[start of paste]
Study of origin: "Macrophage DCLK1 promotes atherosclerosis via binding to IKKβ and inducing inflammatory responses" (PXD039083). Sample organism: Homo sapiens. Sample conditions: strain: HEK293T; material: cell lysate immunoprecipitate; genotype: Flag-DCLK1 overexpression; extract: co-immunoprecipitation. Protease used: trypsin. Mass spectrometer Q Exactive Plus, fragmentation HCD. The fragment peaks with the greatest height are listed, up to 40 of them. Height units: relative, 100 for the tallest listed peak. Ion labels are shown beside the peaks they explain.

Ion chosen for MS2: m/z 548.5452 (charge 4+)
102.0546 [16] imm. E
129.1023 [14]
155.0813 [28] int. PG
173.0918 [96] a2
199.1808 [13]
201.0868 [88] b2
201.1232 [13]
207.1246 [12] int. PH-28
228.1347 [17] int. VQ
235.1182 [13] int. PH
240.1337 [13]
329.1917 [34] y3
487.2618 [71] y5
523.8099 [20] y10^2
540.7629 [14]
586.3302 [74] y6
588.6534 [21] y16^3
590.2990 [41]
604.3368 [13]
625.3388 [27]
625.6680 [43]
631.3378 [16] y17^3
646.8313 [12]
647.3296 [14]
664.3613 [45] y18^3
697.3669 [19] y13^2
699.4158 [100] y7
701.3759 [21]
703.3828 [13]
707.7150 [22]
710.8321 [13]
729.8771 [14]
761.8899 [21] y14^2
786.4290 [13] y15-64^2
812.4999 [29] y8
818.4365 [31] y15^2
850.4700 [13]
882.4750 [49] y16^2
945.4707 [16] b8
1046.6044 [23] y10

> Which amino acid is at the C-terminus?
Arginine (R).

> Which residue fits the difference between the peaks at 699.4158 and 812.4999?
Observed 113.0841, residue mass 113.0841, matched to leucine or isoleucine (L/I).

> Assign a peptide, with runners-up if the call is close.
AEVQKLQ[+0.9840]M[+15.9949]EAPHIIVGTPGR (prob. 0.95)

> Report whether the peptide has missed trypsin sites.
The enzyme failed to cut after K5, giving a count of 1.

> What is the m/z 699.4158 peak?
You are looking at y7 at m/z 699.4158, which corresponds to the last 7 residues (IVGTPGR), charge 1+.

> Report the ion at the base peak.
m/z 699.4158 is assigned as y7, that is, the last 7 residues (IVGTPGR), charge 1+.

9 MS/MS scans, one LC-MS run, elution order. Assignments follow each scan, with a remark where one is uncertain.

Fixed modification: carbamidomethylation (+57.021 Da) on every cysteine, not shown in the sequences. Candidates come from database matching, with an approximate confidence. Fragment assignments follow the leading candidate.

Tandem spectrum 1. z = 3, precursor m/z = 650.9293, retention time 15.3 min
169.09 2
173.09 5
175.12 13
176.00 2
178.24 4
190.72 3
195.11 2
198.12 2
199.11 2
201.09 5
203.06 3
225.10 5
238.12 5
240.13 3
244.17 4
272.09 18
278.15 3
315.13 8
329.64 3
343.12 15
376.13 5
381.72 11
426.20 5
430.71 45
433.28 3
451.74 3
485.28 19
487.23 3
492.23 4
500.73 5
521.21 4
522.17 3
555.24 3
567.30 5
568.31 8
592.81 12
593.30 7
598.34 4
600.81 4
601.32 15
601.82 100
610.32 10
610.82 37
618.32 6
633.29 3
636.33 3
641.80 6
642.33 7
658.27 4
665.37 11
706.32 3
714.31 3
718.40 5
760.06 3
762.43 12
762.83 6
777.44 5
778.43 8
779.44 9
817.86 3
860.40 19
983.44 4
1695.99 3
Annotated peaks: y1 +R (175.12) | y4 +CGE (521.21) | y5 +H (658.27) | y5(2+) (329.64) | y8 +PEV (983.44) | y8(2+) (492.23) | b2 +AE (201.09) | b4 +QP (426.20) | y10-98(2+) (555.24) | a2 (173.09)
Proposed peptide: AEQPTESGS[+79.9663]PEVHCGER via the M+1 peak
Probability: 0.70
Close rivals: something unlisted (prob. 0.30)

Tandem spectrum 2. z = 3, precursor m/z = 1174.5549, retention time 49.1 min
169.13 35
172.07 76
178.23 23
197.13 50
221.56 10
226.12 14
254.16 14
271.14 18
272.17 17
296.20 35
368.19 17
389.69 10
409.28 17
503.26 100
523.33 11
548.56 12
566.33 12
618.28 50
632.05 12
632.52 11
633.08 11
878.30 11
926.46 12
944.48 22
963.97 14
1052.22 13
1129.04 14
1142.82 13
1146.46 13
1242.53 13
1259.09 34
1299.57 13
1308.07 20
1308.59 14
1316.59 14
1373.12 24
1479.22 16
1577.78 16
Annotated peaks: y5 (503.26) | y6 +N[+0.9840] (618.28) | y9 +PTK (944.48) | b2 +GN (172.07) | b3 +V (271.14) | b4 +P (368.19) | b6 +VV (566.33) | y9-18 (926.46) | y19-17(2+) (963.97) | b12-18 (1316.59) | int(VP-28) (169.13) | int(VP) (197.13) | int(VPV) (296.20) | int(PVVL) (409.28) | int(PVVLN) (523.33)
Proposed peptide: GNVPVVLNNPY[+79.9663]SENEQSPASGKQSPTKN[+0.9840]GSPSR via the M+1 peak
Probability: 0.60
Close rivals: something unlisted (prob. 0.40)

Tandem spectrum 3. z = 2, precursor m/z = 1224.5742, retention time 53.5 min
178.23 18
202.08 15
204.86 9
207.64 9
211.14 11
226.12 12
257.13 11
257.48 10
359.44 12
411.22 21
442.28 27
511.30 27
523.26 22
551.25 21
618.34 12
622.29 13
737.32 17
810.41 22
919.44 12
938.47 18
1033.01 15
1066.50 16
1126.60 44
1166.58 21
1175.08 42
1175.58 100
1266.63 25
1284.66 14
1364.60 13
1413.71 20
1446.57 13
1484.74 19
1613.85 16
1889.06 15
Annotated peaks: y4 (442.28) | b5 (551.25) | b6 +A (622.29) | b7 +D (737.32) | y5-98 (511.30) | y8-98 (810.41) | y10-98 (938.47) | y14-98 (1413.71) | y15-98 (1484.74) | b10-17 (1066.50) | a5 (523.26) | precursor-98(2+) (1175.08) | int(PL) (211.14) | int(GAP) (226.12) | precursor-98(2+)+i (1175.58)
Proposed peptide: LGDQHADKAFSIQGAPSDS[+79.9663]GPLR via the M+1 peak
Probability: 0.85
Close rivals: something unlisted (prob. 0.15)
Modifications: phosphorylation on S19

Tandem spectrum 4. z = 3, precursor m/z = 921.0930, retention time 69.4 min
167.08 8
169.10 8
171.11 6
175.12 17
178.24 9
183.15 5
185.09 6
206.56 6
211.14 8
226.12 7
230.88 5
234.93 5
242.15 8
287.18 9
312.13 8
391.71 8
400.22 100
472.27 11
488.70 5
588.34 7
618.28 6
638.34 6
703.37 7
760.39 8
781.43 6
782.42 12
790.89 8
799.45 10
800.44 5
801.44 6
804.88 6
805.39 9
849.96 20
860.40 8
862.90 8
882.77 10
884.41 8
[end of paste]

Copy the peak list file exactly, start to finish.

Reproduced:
Study of origin: "Macrophage DCLK1 promotes atherosclerosis via binding to IKKβ and inducing inflammatory responses" (PXD039083). Sample organism: Homo sapiens. Sample conditions: strain: HEK293T; material: cell lysate immunoprecipitate; genotype: Flag-DCLK1 overexpression; extract: co-immunoprecipitation. Protease used: trypsin. Mass spectrometer Q Exactive Plus, fragmentation HCD. The fragment peaks with the greatest height are listed, up to 40 of them. Height units: relative, 100 for the tallest listed peak. Ion labels are shown beside the peaks they explain.

Ion chosen for MS2: m/z 548.5452 (charge 4+)
102.0546 [16] imm. E
129.1023 [14]
155.0813 [28] int. PG
173.0918 [96] a2
199.1808 [13]
201.0868 [88] b2
201.1232 [13]
207.1246 [12] int. PH-28
228.1347 [17] int. VQ
235.1182 [13] int. PH
240.1337 [13]
329.1917 [34] y3
487.2618 [71] y5
523.8099 [20] y10^2
540.7629 [14]
586.3302 [74] y6
588.6534 [21] y16^3
590.2990 [41]
604.3368 [13]
625.3388 [27]
625.6680 [43]
631.3378 [16] y17^3
646.8313 [12]
647.3296 [14]
664.3613 [45] y18^3
697.3669 [19] y13^2
699.4158 [100] y7
701.3759 [21]
703.3828 [13]
707.7150 [22]
710.8321 [13]
729.8771 [14]
761.8899 [21] y14^2
786.4290 [13] y15-64^2
812.4999 [29] y8
818.4365 [31] y15^2
850.4700 [13]
882.4750 [49] y16^2
945.4707 [16] b8
1046.6044 [23] y10

> Which amino acid is at the C-terminus?
Arginine (R).

> Which residue fits the difference between the peaks at 699.4158 and 812.4999?
Observed 113.0841, residue mass 113.0841, matched to leucine or isoleucine (L/I).

> Assign a peptide, with runners-up if the call is close.
AEVQKLQ[+0.9840]M[+15.9949]EAPHIIVGTPGR (prob. 0.95)

> Report whether the peptide has missed trypsin sites.
The enzyme failed to cut after K5, giving a count of 1.

> What is the m/z 699.4158 peak?
You are looking at y7 at m/z 699.4158, which corresponds to the last 7 residues (IVGTPGR), charge 1+.

> Report the ion at the base peak.
m/z 699.4158 is assigned as y7, that is, the last 7 residues (IVGTPGR), charge 1+.

9 MS/MS scans, one LC-MS run, elution order. Assignments follow each scan, with a remark where one is uncertain.

Fixed modification: carbamidomethylation (+57.021 Da) on every cysteine, not shown in the sequences. Candidates come from database matching, with an approximate confidence. Fragment assignments follow the leading candidate.

Tandem spectrum 1. z = 3, precursor m/z = 650.9293, retention time 15.3 min
169.09 2
173.09 5
175.12 13
176.00 2
178.24 4
190.72 3
195.11 2
198.12 2
199.11 2
201.09 5
203.06 3
225.10 5
238.12 5
240.13 3
244.17 4
272.09 18
278.15 3
315.13 8
329.64 3
343.12 15
376.13 5
381.72 11
426.20 5
430.71 45
433.28 3
451.74 3
485.28 19
487.23 3
492.23 4
500.73 5
521.21 4
522.17 3
555.24 3
567.30 5
568.31 8
592.81 12
593.30 7
598.34 4
600.81 4
601.32 15
601.82 100
610.32 10
610.82 37
618.32 6
633.29 3
636.33 3
641.80 6
642.33 7
658.27 4
665.37 11
706.32 3
714.31 3
718.40 5
760.06 3
762.43 12
762.83 6
777.44 5
778.43 8
779.44 9
817.86 3
860.40 19
983.44 4
1695.99 3
Annotated peaks: y1 +R (175.12) | y4 +CGE (521.21) | y5 +H (658.27) | y5(2+) (329.64) | y8 +PEV (983.44) | y8(2+) (492.23) | b2 +AE (201.09) | b4 +QP (426.20) | y10-98(2+) (555.24) | a2 (173.09)
Proposed peptide: AEQPTESGS[+79.9663]PEVHCGER via the M+1 peak
Probability: 0.70
Close rivals: something unlisted (prob. 0.30)

Tandem spectrum 2. z = 3, precursor m/z = 1174.5549, retention time 49.1 min
169.13 35
172.07 76
178.23 23
197.13 50
221.56 10
226.12 14
254.16 14
271.14 18
272.17 17
296.20 35
368.19 17
389.69 10
409.28 17
503.26 100
523.33 11
548.56 12
566.33 12
618.28 50
632.05 12
632.52 11
633.08 11
878.30 11
926.46 12
944.48 22
963.97 14
1052.22 13
1129.04 14
1142.82 13
1146.46 13
1242.53 13
1259.09 34
1299.57 13
1308.07 20
1308.59 14
1316.59 14
1373.12 24
1479.22 16
1577.78 16
Annotated peaks: y5 (503.26) | y6 +N[+0.9840] (618.28) | y9 +PTK (944.48) | b2 +GN (172.07) | b3 +V (271.14) | b4 +P (368.19) | b6 +VV (566.33) | y9-18 (926.46) | y19-17(2+) (963.97) | b12-18 (1316.59) | int(VP-28) (169.13) | int(VP) (197.13) | int(VPV) (296.20) | int(PVVL) (409.28) | int(PVVLN) (523.33)
Proposed peptide: GNVPVVLNNPY[+79.9663]SENEQSPASGKQSPTKN[+0.9840]GSPSR via the M+1 peak
Probability: 0.60
Close rivals: something unlisted (prob. 0.40)

Tandem spectrum 3. z = 2, precursor m/z = 1224.5742, retention time 53.5 min
178.23 18
202.08 15
204.86 9
207.64 9
211.14 11
226.12 12
257.13 11
257.48 10
359.44 12
411.22 21
442.28 27
511.30 27
523.26 22
551.25 21
618.34 12
622.29 13
737.32 17
810.41 22
919.44 12
938.47 18
1033.01 15
1066.50 16
1126.60 44
1166.58 21
1175.08 42
1175.58 100
1266.63 25
1284.66 14
1364.60 13
1413.71 20
1446.57 13
1484.74 19
1613.85 16
1889.06 15
Annotated peaks: y4 (442.28) | b5 (551.25) | b6 +A (622.29) | b7 +D (737.32) | y5-98 (511.30) | y8-98 (810.41) | y10-98 (938.47) | y14-98 (1413.71) | y15-98 (1484.74) | b10-17 (1066.50) | a5 (523.26) | precursor-98(2+) (1175.08) | int(PL) (211.14) | int(GAP) (226.12) | precursor-98(2+)+i (1175.58)
Proposed peptide: LGDQHADKAFSIQGAPSDS[+79.9663]GPLR via the M+1 peak
Probability: 0.85
Close rivals: something unlisted (prob. 0.15)
Modifications: phosphorylation on S19

Tandem spectrum 4. z = 3, precursor m/z = 921.0930, retention time 69.4 min
167.08 8
169.10 8
171.11 6
175.12 17
178.24 9
183.15 5
185.09 6
206.56 6
211.14 8
226.12 7
230.88 5
234.93 5
242.15 8
287.18 9
312.13 8
391.71 8
400.22 100
472.27 11
488.70 5
588.34 7
618.28 6
638.34 6
703.37 7
760.39 8
781.43 6
782.42 12
790.89 8
799.45 10
800.44 5
801.44 6
804.88 6
805.39 9
849.96 20
860.40 8
862.90 8
882.77 10
884.41 8